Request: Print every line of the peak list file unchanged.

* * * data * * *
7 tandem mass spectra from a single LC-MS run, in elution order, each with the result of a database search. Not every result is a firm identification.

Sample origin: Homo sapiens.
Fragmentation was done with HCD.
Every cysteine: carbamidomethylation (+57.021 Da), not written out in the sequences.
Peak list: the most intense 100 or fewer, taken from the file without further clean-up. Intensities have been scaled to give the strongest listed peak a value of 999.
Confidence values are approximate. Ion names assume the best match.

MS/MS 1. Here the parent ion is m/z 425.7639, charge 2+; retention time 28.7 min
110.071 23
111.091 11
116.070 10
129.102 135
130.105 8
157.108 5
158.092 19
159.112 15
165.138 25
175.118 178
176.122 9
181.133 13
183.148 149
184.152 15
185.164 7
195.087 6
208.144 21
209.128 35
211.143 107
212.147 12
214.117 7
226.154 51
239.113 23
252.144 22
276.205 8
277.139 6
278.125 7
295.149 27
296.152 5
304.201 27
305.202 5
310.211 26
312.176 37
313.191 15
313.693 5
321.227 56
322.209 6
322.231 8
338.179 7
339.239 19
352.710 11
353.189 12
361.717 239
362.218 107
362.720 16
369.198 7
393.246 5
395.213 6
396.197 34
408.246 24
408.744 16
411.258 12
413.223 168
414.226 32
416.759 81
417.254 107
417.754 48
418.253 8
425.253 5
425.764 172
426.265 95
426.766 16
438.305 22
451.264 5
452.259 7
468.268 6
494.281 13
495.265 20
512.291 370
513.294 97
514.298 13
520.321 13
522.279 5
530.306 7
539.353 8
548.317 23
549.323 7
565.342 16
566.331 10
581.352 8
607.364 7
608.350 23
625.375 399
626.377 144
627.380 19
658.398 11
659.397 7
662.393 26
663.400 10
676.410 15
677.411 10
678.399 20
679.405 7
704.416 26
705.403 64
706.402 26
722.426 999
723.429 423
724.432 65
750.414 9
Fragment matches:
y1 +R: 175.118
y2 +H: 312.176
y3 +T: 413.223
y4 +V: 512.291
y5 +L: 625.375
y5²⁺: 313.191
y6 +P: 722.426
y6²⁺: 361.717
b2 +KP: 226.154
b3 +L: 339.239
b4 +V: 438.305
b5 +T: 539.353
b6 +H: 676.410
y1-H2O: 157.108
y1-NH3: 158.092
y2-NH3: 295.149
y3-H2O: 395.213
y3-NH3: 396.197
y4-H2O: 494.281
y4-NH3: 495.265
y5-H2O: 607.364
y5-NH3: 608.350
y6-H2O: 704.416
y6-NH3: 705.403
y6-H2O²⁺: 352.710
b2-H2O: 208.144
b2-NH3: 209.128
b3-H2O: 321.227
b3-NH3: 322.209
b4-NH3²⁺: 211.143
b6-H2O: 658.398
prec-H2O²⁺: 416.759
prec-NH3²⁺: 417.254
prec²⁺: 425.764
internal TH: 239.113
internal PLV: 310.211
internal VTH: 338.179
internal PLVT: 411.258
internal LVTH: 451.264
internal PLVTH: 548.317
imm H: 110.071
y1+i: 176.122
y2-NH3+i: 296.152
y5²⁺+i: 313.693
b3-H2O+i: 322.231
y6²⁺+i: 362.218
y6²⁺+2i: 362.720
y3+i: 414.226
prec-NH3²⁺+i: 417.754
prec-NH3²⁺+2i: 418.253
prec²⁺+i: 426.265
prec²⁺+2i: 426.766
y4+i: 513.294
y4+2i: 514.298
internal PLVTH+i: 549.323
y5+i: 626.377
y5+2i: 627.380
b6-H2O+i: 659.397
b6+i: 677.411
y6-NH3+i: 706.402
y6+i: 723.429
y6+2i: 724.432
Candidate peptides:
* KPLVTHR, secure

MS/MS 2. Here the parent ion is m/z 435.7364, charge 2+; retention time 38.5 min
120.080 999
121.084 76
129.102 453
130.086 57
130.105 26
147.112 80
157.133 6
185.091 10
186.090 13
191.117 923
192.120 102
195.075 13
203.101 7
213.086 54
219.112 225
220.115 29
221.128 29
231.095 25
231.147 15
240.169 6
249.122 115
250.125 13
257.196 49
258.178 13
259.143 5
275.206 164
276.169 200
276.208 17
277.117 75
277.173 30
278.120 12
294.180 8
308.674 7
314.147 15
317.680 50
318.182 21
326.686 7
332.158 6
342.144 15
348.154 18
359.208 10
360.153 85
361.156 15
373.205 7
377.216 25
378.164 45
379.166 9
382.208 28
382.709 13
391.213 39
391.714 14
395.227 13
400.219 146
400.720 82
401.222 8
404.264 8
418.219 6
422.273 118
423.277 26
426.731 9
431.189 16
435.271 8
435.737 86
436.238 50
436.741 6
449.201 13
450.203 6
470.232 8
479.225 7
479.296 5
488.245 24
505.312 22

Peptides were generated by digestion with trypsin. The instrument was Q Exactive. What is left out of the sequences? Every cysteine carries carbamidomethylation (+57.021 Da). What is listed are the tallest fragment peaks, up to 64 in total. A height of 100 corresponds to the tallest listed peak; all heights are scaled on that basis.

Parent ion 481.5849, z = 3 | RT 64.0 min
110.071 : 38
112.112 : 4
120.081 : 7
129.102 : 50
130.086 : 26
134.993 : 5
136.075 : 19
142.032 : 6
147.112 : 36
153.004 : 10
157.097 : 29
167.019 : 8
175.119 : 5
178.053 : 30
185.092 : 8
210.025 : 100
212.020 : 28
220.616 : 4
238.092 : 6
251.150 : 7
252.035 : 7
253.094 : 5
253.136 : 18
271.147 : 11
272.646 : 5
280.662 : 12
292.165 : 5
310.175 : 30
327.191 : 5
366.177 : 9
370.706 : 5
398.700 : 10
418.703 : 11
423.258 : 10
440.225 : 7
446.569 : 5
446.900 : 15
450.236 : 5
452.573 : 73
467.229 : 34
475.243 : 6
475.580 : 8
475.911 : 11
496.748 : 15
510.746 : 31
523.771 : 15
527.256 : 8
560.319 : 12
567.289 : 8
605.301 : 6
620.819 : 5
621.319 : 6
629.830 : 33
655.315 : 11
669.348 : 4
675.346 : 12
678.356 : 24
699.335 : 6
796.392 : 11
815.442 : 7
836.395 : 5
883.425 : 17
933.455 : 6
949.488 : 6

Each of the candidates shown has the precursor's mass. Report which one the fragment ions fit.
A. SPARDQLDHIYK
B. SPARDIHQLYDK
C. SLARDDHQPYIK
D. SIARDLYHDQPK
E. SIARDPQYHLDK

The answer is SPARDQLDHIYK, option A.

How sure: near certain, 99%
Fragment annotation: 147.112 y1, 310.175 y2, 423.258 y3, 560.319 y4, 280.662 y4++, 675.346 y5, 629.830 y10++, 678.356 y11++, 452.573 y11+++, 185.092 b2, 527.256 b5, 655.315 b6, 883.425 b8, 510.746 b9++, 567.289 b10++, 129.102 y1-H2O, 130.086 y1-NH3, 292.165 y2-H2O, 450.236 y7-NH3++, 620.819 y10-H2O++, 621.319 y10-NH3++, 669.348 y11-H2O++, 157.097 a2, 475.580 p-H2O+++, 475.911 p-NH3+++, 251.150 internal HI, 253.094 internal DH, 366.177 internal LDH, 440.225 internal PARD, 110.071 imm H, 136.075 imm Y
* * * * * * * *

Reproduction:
7 tandem mass spectra from a single LC-MS run, in elution order, each with the result of a database search. Not every result is a firm identification.

Sample origin: Homo sapiens.
Fragmentation was done with HCD.
Every cysteine: carbamidomethylation (+57.021 Da), not written out in the sequences.
Peak list: the most intense 100 or fewer, taken from the file without further clean-up. Intensities have been scaled to give the strongest listed peak a value of 999.
Confidence values are approximate. Ion names assume the best match.

MS/MS 1. Here the parent ion is m/z 425.7639, charge 2+; retention time 28.7 min
110.071 23
111.091 11
116.070 10
129.102 135
130.105 8
157.108 5
158.092 19
159.112 15
165.138 25
175.118 178
176.122 9
181.133 13
183.148 149
184.152 15
185.164 7
195.087 6
208.144 21
209.128 35
211.143 107
212.147 12
214.117 7
226.154 51
239.113 23
252.144 22
276.205 8
277.139 6
278.125 7
295.149 27
296.152 5
304.201 27
305.202 5
310.211 26
312.176 37
313.191 15
313.693 5
321.227 56
322.209 6
322.231 8
338.179 7
339.239 19
352.710 11
353.189 12
361.717 239
362.218 107
362.720 16
369.198 7
393.246 5
395.213 6
396.197 34
408.246 24
408.744 16
411.258 12
413.223 168
414.226 32
416.759 81
417.254 107
417.754 48
418.253 8
425.253 5
425.764 172
426.265 95
426.766 16
438.305 22
451.264 5
452.259 7
468.268 6
494.281 13
495.265 20
512.291 370
513.294 97
514.298 13
520.321 13
522.279 5
530.306 7
539.353 8
548.317 23
549.323 7
565.342 16
566.331 10
581.352 8
607.364 7
608.350 23
625.375 399
626.377 144
627.380 19
658.398 11
659.397 7
662.393 26
663.400 10
676.410 15
677.411 10
678.399 20
679.405 7
704.416 26
705.403 64
706.402 26
722.426 999
723.429 423
724.432 65
750.414 9
Fragment matches:
y1 +R: 175.118
y2 +H: 312.176
y3 +T: 413.223
y4 +V: 512.291
y5 +L: 625.375
y5²⁺: 313.191
y6 +P: 722.426
y6²⁺: 361.717
b2 +KP: 226.154
b3 +L: 339.239
b4 +V: 438.305
b5 +T: 539.353
b6 +H: 676.410
y1-H2O: 157.108
y1-NH3: 158.092
y2-NH3: 295.149
y3-H2O: 395.213
y3-NH3: 396.197
y4-H2O: 494.281
y4-NH3: 495.265
y5-H2O: 607.364
y5-NH3: 608.350
y6-H2O: 704.416
y6-NH3: 705.403
y6-H2O²⁺: 352.710
b2-H2O: 208.144
b2-NH3: 209.128
b3-H2O: 321.227
b3-NH3: 322.209
b4-NH3²⁺: 211.143
b6-H2O: 658.398
prec-H2O²⁺: 416.759
prec-NH3²⁺: 417.254
prec²⁺: 425.764
internal TH: 239.113
internal PLV: 310.211
internal VTH: 338.179
internal PLVT: 411.258
internal LVTH: 451.264
internal PLVTH: 548.317
imm H: 110.071
y1+i: 176.122
y2-NH3+i: 296.152
y5²⁺+i: 313.693
b3-H2O+i: 322.231
y6²⁺+i: 362.218
y6²⁺+2i: 362.720
y3+i: 414.226
prec-NH3²⁺+i: 417.754
prec-NH3²⁺+2i: 418.253
prec²⁺+i: 426.265
prec²⁺+2i: 426.766
y4+i: 513.294
y4+2i: 514.298
internal PLVTH+i: 549.323
y5+i: 626.377
y5+2i: 627.380
b6-H2O+i: 659.397
b6+i: 677.411
y6-NH3+i: 706.402
y6+i: 723.429
y6+2i: 724.432
Candidate peptides:
* KPLVTHR, secure

MS/MS 2. Here the parent ion is m/z 435.7364, charge 2+; retention time 38.5 min
120.080 999
121.084 76
129.102 453
130.086 57
130.105 26
147.112 80
157.133 6
185.091 10
186.090 13
191.117 923
192.120 102
195.075 13
203.101 7
213.086 54
219.112 225
220.115 29
221.128 29
231.095 25
231.147 15
240.169 6
249.122 115
250.125 13
257.196 49
258.178 13
259.143 5
275.206 164
276.169 200
276.208 17
277.117 75
277.173 30
278.120 12
294.180 8
308.674 7
314.147 15
317.680 50
318.182 21
326.686 7
332.158 6
342.144 15
348.154 18
359.208 10
360.153 85
361.156 15
373.205 7
377.216 25
378.164 45
379.166 9
382.208 28
382.709 13
391.213 39
391.714 14
395.227 13
400.219 146
400.720 82
401.222 8
404.264 8
418.219 6
422.273 118
423.277 26
426.731 9
431.189 16
435.271 8
435.737 86
436.238 50
436.741 6
449.201 13
450.203 6
470.232 8
479.225 7
479.296 5
488.245 24
505.312 22

Peptides were generated by digestion with trypsin. The instrument was Q Exactive. What is left out of the sequences? Every cysteine carries carbamidomethylation (+57.021 Da). What is listed are the tallest fragment peaks, up to 64 in total. A height of 100 corresponds to the tallest listed peak; all heights are scaled on that basis.

Parent ion 481.5849, z = 3 | RT 64.0 min
110.071 : 38
112.112 : 4
120.081 : 7
129.102 : 50
130.086 : 26
134.993 : 5
136.075 : 19
142.032 : 6
147.112 : 36
153.004 : 10
157.097 : 29
167.019 : 8
175.119 : 5
178.053 : 30
185.092 : 8
210.025 : 100
212.020 : 28
220.616 : 4
238.092 : 6
251.150 : 7
252.035 : 7
253.094 : 5
253.136 : 18
271.147 : 11
272.646 : 5
280.662 : 12
292.165 : 5
310.175 : 30
327.191 : 5
366.177 : 9
370.706 : 5
398.700 : 10
418.703 : 11
423.258 : 10
440.225 : 7
446.569 : 5
446.900 : 15
450.236 : 5
452.573 : 73
467.229 : 34
475.243 : 6
475.580 : 8
475.911 : 11
496.748 : 15
510.746 : 31
523.771 : 15
527.256 : 8
560.319 : 12
567.289 : 8
605.301 : 6
620.819 : 5
621.319 : 6
629.830 : 33
655.315 : 11
669.348 : 4
675.346 : 12
678.356 : 24
699.335 : 6
796.392 : 11
815.442 : 7
836.395 : 5
883.425 : 17
933.455 : 6
949.488 : 6

Each of the candidates shown has the precursor's mass. Report which one the fragment ions fit.
A. SPARDQLDHIYK
B. SPARDIHQLYDK
C. SLARDDHQPYIK
D. SIARDLYHDQPK
E. SIARDPQYHLDK

The answer is SPARDQLDHIYK, option A.

How sure: near certain, 99%
Fragment annotation: 147.112 y1, 310.175 y2, 423.258 y3, 560.319 y4, 280.662 y4++, 675.346 y5, 629.830 y10++, 678.356 y11++, 452.573 y11+++, 185.092 b2, 527.256 b5, 655.315 b6, 883.425 b8, 510.746 b9++, 567.289 b10++, 129.102 y1-H2O, 130.086 y1-NH3, 292.165 y2-H2O, 450.236 y7-NH3++, 620.819 y10-H2O++, 621.319 y10-NH3++, 669.348 y11-H2O++, 157.097 a2, 475.580 p-H2O+++, 475.911 p-NH3+++, 251.150 internal HI, 253.094 internal DH, 366.177 internal LDH, 440.225 internal PARD, 110.071 imm H, 136.075 imm Y